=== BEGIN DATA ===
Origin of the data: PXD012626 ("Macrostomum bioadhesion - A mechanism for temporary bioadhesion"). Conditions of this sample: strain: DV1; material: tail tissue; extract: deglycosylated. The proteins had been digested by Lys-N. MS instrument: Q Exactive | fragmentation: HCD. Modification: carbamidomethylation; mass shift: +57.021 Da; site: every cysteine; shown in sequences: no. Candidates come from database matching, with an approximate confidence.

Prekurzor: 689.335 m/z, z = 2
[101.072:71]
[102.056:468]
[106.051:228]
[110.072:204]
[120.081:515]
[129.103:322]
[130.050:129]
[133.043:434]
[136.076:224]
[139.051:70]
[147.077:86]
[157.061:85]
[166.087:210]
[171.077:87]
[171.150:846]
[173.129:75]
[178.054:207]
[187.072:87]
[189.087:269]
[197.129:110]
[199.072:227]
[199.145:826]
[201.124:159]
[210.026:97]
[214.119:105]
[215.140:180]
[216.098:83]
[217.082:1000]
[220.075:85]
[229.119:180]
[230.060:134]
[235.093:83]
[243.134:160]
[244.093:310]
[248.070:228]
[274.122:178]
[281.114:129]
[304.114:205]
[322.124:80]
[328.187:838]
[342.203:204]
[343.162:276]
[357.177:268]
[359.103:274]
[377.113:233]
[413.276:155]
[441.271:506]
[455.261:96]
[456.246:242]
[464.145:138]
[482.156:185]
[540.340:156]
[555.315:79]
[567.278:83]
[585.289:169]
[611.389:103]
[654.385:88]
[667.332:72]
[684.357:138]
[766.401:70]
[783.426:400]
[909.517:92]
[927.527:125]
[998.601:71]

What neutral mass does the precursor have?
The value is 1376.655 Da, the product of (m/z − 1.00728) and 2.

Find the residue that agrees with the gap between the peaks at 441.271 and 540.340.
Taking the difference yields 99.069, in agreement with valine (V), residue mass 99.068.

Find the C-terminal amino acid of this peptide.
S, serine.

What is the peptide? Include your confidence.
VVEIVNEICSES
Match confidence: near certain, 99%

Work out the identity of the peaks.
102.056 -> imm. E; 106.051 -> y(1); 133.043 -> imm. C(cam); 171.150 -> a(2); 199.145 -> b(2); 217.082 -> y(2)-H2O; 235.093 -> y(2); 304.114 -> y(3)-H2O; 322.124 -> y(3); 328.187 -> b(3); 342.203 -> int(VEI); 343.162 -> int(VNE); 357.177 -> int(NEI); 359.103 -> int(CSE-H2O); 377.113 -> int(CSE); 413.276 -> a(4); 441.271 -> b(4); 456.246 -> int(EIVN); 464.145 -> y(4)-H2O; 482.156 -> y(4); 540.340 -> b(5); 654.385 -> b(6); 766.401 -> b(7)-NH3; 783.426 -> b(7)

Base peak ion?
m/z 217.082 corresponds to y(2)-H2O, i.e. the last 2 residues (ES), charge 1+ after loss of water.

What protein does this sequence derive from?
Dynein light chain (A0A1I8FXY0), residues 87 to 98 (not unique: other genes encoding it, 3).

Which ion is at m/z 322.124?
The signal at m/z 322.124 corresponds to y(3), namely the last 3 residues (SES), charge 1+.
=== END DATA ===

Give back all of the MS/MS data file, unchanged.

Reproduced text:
Origin of the data: PXD012626 ("Macrostomum bioadhesion - A mechanism for temporary bioadhesion"). Conditions of this sample: strain: DV1; material: tail tissue; extract: deglycosylated. The proteins had been digested by Lys-N. MS instrument: Q Exactive | fragmentation: HCD. Modification: carbamidomethylation; mass shift: +57.021 Da; site: every cysteine; shown in sequences: no. Candidates come from database matching, with an approximate confidence.

Prekurzor: 689.335 m/z, z = 2
[101.072:71]
[102.056:468]
[106.051:228]
[110.072:204]
[120.081:515]
[129.103:322]
[130.050:129]
[133.043:434]
[136.076:224]
[139.051:70]
[147.077:86]
[157.061:85]
[166.087:210]
[171.077:87]
[171.150:846]
[173.129:75]
[178.054:207]
[187.072:87]
[189.087:269]
[197.129:110]
[199.072:227]
[199.145:826]
[201.124:159]
[210.026:97]
[214.119:105]
[215.140:180]
[216.098:83]
[217.082:1000]
[220.075:85]
[229.119:180]
[230.060:134]
[235.093:83]
[243.134:160]
[244.093:310]
[248.070:228]
[274.122:178]
[281.114:129]
[304.114:205]
[322.124:80]
[328.187:838]
[342.203:204]
[343.162:276]
[357.177:268]
[359.103:274]
[377.113:233]
[413.276:155]
[441.271:506]
[455.261:96]
[456.246:242]
[464.145:138]
[482.156:185]
[540.340:156]
[555.315:79]
[567.278:83]
[585.289:169]
[611.389:103]
[654.385:88]
[667.332:72]
[684.357:138]
[766.401:70]
[783.426:400]
[909.517:92]
[927.527:125]
[998.601:71]

What neutral mass does the precursor have?
The value is 1376.655 Da, the product of (m/z − 1.00728) and 2.

Find the residue that agrees with the gap between the peaks at 441.271 and 540.340.
Taking the difference yields 99.069, in agreement with valine (V), residue mass 99.068.

Find the C-terminal amino acid of this peptide.
S, serine.

What is the peptide? Include your confidence.
VVEIVNEICSES
Match confidence: near certain, 99%

Work out the identity of the peaks.
102.056 -> imm. E; 106.051 -> y(1); 133.043 -> imm. C(cam); 171.150 -> a(2); 199.145 -> b(2); 217.082 -> y(2)-H2O; 235.093 -> y(2); 304.114 -> y(3)-H2O; 322.124 -> y(3); 328.187 -> b(3); 342.203 -> int(VEI); 343.162 -> int(VNE); 357.177 -> int(NEI); 359.103 -> int(CSE-H2O); 377.113 -> int(CSE); 413.276 -> a(4); 441.271 -> b(4); 456.246 -> int(EIVN); 464.145 -> y(4)-H2O; 482.156 -> y(4); 540.340 -> b(5); 654.385 -> b(6); 766.401 -> b(7)-NH3; 783.426 -> b(7)

Base peak ion?
m/z 217.082 corresponds to y(2)-H2O, i.e. the last 2 residues (ES), charge 1+ after loss of water.

What protein does this sequence derive from?
Dynein light chain (A0A1I8FXY0), residues 87 to 98 (not unique: other genes encoding it, 3).

Which ion is at m/z 322.124?
The signal at m/z 322.124 corresponds to y(3), namely the last 3 residues (SES), charge 1+.